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MLB Playoff Proposal Would Dilute Futures Bets, Expert Says

Brant James for Bookies.com

Brant James  | 4 mins

MLB Playoff Proposal Would Dilute Futures Bets, Expert Says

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A potential new Major League Baseball playoff system beginning in 2022 would greatly dilute the futures sports betting market, a PointsBet trader told Bookies.com on Tuesday. But with four more playoff teams and a few widely panned twists, it could serve the league’s and sportsbooks’ desire: Increased interest.

”There's a few sort of immediate changes we'd make,” PointsBet sports content manager Andrew Mannino said regarding MLB futures betting. “You look at some of the super teams, the Dodgers and your Yankees, any bets on them to make the playoffs would immediately be prohibitively low odds. They'd be at -10000 to make the playoffs.

”But one of the effects that would have is that other teams in those divisions, their outright odds would come in as well. So, you look at the Red Sox and Rays are both at +2500 right now, the Oakland A's are at +3000. All those would come in as those teams have a better chance to make the playoffs, and once they're in the playoffs, they got a shot.”

The proposal, as detailed in a New York Post article, would increase the number of playoff teams in each league from five to seven (including four wild cards). The top seed would get a first-round bye; the No. 2 seed and No. 3 seed would draft their first-round opponents in descending order by seed.

Commissioner Rob Manfred (above) has been the target of wide disdain over that particular facet. But putting traditionalism aside, Mannino sees how it could have a benefit.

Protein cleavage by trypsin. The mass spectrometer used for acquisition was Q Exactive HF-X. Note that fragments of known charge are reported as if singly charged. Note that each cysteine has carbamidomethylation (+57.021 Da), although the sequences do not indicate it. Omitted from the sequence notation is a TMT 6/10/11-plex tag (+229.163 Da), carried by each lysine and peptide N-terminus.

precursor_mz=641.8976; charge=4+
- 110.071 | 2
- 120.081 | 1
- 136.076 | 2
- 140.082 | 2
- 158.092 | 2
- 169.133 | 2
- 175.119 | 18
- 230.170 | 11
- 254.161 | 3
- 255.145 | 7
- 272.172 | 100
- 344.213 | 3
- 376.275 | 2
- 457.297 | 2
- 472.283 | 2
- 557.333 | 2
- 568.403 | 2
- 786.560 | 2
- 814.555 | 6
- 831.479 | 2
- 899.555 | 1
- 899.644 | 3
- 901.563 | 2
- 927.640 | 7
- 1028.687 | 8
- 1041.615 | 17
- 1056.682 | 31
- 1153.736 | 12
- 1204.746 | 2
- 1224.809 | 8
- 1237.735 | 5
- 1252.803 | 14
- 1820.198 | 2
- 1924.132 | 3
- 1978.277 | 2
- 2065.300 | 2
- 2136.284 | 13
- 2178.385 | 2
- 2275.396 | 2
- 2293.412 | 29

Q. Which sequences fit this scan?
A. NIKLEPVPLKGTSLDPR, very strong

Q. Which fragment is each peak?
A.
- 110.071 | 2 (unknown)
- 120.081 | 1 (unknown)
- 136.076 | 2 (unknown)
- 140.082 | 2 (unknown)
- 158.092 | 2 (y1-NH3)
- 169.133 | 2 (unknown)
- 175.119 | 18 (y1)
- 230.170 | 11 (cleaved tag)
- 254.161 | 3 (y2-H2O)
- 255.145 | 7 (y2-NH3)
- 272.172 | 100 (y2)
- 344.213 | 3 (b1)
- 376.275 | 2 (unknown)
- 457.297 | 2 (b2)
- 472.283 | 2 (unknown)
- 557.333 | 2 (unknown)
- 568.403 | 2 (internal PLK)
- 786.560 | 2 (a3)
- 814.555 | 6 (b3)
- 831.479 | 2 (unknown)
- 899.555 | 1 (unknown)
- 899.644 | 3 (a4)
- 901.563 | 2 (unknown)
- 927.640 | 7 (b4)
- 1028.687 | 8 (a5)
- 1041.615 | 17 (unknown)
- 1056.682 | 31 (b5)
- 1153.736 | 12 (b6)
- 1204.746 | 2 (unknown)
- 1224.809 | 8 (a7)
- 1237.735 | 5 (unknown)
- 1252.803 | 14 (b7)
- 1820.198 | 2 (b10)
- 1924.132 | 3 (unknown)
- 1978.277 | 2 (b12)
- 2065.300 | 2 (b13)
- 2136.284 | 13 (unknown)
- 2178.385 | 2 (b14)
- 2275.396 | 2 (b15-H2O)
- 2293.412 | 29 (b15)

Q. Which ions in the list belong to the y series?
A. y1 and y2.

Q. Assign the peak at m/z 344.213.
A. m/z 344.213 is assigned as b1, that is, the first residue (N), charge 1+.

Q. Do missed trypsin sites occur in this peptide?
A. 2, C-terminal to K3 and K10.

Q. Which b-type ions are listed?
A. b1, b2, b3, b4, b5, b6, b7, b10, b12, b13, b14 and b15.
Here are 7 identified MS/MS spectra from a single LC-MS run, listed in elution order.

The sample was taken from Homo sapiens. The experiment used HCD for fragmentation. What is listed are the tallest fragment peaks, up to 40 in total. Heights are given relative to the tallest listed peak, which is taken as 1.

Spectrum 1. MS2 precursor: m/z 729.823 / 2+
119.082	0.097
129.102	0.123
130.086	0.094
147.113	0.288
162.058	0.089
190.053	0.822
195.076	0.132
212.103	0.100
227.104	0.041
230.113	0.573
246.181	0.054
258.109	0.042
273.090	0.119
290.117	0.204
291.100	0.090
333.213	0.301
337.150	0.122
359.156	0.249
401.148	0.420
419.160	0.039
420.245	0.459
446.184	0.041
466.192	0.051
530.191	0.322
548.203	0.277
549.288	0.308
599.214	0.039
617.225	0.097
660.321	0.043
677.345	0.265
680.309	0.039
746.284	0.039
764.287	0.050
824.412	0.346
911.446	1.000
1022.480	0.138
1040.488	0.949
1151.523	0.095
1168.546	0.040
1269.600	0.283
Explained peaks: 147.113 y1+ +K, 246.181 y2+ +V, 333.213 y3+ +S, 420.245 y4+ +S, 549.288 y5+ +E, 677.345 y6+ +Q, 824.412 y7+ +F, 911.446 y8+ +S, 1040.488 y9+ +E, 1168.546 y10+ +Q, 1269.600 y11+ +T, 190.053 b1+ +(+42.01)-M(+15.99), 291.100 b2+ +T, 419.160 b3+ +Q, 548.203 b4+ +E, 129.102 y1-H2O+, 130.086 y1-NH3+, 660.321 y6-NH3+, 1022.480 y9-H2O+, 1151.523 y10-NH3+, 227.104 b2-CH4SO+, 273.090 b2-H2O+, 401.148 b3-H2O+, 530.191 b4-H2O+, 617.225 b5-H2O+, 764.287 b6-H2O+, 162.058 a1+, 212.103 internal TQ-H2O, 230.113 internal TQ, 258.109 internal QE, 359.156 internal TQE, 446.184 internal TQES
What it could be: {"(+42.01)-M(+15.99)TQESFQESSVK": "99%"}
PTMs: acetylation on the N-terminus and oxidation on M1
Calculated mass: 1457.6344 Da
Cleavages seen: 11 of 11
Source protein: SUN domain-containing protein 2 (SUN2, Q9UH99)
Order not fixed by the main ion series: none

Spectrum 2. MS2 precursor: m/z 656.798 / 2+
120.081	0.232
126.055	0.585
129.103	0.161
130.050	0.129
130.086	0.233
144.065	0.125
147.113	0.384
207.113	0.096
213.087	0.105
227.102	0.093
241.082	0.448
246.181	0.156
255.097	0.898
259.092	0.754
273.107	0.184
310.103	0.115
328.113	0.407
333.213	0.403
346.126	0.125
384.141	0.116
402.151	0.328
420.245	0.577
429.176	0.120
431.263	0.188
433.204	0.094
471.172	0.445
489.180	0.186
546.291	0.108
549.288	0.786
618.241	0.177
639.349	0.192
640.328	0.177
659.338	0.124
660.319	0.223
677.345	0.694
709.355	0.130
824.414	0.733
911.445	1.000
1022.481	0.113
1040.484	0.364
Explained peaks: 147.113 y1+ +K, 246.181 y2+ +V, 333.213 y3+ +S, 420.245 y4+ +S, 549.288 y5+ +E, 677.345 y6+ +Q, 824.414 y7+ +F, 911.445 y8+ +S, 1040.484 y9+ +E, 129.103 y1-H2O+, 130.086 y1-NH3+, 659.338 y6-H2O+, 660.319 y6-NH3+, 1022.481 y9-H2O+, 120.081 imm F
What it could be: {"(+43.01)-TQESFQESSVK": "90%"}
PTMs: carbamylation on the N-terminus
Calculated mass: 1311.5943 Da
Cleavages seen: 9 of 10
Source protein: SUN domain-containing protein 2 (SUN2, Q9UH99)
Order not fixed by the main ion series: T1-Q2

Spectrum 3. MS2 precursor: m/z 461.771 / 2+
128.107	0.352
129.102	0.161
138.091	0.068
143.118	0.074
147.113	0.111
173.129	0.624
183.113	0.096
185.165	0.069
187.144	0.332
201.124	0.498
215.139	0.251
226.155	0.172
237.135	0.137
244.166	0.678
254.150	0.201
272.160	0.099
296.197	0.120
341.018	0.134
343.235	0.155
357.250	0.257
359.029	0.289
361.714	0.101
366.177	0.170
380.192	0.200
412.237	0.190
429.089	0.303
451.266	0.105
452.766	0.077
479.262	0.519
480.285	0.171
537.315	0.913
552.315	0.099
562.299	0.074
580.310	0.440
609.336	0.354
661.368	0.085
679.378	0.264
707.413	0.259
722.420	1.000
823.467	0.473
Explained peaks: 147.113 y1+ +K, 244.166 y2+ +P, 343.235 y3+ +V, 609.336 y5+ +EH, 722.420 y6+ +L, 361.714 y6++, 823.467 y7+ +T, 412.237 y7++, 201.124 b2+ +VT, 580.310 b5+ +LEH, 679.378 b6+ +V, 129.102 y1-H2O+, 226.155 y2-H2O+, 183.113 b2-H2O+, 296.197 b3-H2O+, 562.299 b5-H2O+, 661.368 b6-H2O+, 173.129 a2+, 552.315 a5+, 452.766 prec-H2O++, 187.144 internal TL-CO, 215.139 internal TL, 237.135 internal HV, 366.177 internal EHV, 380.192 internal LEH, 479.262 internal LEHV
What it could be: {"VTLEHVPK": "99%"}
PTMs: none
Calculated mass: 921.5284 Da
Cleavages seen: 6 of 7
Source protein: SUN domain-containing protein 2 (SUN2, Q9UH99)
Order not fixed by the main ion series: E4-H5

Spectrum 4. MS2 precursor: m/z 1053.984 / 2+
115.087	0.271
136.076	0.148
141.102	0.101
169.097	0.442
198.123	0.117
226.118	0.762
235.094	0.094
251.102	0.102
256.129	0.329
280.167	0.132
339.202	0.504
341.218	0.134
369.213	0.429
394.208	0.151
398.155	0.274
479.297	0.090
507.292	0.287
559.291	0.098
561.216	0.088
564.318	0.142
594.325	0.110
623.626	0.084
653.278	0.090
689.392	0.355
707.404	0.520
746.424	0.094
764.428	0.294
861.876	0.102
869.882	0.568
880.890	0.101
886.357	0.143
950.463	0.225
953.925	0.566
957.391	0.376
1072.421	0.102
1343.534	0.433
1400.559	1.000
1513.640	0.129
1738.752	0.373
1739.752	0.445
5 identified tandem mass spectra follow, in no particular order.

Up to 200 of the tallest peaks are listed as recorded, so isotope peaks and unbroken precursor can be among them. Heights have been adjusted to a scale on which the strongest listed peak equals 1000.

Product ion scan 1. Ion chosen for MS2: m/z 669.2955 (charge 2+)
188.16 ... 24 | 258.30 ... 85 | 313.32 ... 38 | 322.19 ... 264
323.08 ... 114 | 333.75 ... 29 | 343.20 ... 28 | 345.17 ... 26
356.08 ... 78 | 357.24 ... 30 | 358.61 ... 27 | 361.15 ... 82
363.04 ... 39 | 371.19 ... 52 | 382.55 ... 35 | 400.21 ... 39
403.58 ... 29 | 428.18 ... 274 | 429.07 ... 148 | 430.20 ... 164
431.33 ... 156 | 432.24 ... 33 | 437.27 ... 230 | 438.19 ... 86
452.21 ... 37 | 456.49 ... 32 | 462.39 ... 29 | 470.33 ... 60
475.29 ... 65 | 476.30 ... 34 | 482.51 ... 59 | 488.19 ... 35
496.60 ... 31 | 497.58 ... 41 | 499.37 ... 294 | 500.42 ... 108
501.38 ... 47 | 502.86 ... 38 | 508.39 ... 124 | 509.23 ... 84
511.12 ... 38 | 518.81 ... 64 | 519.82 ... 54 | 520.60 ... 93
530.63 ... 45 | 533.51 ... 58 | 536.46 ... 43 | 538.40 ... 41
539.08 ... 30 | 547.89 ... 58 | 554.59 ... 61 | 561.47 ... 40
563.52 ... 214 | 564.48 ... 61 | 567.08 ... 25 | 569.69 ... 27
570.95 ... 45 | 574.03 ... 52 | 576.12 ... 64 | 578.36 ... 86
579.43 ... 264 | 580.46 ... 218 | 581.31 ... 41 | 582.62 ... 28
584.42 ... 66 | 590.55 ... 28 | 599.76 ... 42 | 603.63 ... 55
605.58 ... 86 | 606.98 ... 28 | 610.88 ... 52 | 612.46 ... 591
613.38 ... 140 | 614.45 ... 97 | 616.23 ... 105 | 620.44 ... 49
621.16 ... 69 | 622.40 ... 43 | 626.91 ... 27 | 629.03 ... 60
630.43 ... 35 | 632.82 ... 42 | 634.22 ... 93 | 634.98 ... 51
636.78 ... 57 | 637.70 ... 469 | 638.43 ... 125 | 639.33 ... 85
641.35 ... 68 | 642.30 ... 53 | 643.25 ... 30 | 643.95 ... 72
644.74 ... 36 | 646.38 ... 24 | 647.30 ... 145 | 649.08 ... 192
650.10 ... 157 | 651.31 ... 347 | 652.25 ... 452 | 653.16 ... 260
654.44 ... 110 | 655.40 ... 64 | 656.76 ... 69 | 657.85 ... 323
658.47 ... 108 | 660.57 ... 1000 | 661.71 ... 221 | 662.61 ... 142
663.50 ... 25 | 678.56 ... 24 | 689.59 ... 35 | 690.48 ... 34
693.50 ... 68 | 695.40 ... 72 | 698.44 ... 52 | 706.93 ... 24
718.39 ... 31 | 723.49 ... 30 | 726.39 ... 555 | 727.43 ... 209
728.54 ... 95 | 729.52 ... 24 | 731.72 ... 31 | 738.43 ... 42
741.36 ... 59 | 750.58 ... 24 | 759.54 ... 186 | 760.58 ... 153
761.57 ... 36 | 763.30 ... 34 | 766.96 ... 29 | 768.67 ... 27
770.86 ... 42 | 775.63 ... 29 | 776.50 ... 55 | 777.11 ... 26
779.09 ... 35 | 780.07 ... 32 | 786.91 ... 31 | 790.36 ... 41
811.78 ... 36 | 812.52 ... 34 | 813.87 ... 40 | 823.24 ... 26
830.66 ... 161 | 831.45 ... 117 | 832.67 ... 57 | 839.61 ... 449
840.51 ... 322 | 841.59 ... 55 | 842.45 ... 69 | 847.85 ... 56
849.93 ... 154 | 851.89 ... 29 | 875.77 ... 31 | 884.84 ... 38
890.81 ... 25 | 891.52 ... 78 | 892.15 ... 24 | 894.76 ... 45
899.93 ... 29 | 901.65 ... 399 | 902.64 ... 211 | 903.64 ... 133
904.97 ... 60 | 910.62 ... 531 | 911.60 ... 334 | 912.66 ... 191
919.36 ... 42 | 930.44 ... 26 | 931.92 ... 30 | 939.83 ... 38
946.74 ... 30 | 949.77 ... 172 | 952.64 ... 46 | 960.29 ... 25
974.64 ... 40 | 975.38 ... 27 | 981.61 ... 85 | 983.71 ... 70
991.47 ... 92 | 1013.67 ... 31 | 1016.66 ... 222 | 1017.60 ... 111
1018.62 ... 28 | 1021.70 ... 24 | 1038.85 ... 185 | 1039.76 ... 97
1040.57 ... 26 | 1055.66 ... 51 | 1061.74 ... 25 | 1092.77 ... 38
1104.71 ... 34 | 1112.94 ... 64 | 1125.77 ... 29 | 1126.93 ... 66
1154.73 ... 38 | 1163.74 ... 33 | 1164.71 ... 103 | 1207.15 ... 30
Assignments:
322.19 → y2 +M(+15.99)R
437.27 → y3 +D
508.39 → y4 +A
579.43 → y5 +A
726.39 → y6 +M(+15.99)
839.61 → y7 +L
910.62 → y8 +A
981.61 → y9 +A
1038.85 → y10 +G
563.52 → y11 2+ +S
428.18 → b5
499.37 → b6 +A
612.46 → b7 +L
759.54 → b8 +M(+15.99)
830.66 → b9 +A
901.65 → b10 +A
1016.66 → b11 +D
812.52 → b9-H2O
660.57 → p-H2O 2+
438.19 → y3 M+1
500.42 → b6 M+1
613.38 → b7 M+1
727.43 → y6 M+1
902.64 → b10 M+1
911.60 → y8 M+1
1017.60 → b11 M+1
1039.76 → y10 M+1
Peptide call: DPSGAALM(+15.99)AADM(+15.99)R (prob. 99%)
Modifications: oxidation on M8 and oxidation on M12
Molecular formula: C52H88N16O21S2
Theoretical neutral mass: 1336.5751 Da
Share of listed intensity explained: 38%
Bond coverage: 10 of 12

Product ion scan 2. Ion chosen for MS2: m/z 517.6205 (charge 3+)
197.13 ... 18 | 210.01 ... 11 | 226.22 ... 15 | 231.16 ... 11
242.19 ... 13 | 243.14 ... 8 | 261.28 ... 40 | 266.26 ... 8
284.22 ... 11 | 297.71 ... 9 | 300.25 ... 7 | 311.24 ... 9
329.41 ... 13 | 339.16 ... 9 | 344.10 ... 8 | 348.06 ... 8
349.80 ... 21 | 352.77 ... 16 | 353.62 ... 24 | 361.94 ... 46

“As some guys take it real personal and don't appreciate being called out and go out there with a little more fire in their gut, I think definitely think it would spur some interest in the betting public,” Mannino said of the wrinkle.

Radical Proposal Could Stoke MLB Betting

More teams would be in position to qualify for the postseason – thus expanding World Series betting possibilities – if the changes are enacted for the 2022 season, according to the Post story. That could mean greater fan engagement either in person or through broadcasts, which is imperative as MLB ratings and attendance continue to wane.

MLB betting volume would increase, at least, Mannino believes.

“I think you'll see more bets on the outrights, because you can spread your money around a little bit with more teams and more people have a chance and you can shoot at those longer odds and bit more,” he explained. “From the game-to-game basis, I think it would probably involve, if more teams are on the bubble more of those mediocre teams stand a chance getting in, I think there'd be more interest on a day-to-day basis, especially as you get in the beginning of football season where a lot of casual baseball fans are pulled away.

“You have more teams on the bubble, (there are) more teams fighting, jockeying for position, we'd probably see more interest and more betting actions on individual games as well.”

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Data Deluge and Baseball Betting

Ultimately, even with the favored Dodgers flaming out of the National League playoffs last season and the upstart Washington Nationals – who only became a threat after a mid-season jump-start – winning the World Series, baseball isn’t as unpredictable as its reputation, Mannino said.

“Baseball is a great sport for us because you have a significant body of statistical data every season to look at. In football there's only 16 games. So, when you're in Week 5, you've already got a quarter of the season behind you, but you really don't have that much data to crunch,” Mannino said. “In baseball, that equivalent is 40 games. There's a lot more at-bats, a lot more statistics that we can analyze and crunch. We were protecting the Nats by the All-Star break for sure.

“I don't think baseball is as unpredictable as maybe the public thinks because there are so many of those statistics, so many numbers, so many people using advanced statistics and sabermetrics that lets you really take it to dive in.”

About the Author

Brant James for Bookies.com
Brant James
Brant James has written for SI.com, ESPN.com, USA TODAY and the Tampa Bay Times, among other publications.